I sometimes think how cool it would be if there were two brake pedals (like, split in half down the middle) in my car. You could modulate front and rear brake by rocking your foot between the two closely mounted pedals.

  17. #17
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    Quote Originally Posted by pimpbot
    I sometimes think how cool it would be if there were two brake pedals (like, split in half down the middle) in my car. You could modulate front and rear brake by rocking your foot between the two closely mounted pedals.
    Fun, but I'd burn through too many rear tires!
    Tire Design & Development Engineer. The opinions expressed in this forum are solely my own.

  18. #18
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    Quote Originally Posted by Fix the Spade
    What about the dummies with only one hand?

    Although, a thumb brake is a much better option for having both brakes on one side of the bars.
    ....or with no hands, or with no feet, or one foot and one hand, or with no feet and no hands, or with........

  19. #19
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    Quote Originally Posted by bing!
    two levers gives the rider manual traction control. dont know if youve done this, but when the front starts to slide, I consciously let go of the front brakes. when going down steep rocks, I like to drag the rear wheel and knuckle the left hand on the bars. under steering a corner? I lock up the the rear wheel for a millisecond to change course. And how will we ever hit an endo stoppie with one brake lever
    +1 I do the same. I love having separate brake levers - i feel like i have more control.
    But, i must say that hearing this being done for people with disabilities...

  20. #20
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    Grimeca's 6 piston system 18 linked the front and rear brakes. I don't think they still make them.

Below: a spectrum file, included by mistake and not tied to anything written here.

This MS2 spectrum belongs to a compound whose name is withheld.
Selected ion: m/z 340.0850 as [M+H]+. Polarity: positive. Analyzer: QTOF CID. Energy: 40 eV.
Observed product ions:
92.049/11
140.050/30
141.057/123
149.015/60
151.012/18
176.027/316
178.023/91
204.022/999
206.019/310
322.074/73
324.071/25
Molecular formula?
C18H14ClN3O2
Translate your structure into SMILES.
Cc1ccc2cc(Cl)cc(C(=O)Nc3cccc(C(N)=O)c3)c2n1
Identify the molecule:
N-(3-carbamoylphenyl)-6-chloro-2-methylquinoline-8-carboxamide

The front lever made only 4 pistons of the front caliper move, while the rear lever made all 6 pistons on the rear caliper move as well as the 2 on the front that the front lever didn't move.

    Tim

  21. #21
    NWS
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    Quote Originally Posted by pimpbot
    I sometimes think how cool it would be if there were two brake pedals (like, split in half down the middle) in my car. You could modulate front and rear brake by rocking your foot between the two closely mounted pedals.
    Meh, that's for beginners. Real men set up the brakes pedals as left/right rather than front/rear.




    (well, it sounds pretty fun, anyway...)

  22. #22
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    Quote Originally Posted by NWS
    Meh, that's for beginners. Real men set up the brakes pedals as left/right rather than front/rear.

    (well, it sounds pretty fun, anyway...)
    And they call it a tractor, backhoe, etc.

  23. #23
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    I wonder if anyone's ever made an anti-lock brake system for a bike? I don't think it would be that hard-- you would need a speed sensor on each wheel, and a rotation sensor to see if you are about to go over the bars. Or since locking the front wheel is difficult without going over the bars, maybe just one speed sensor and a rotation sensor.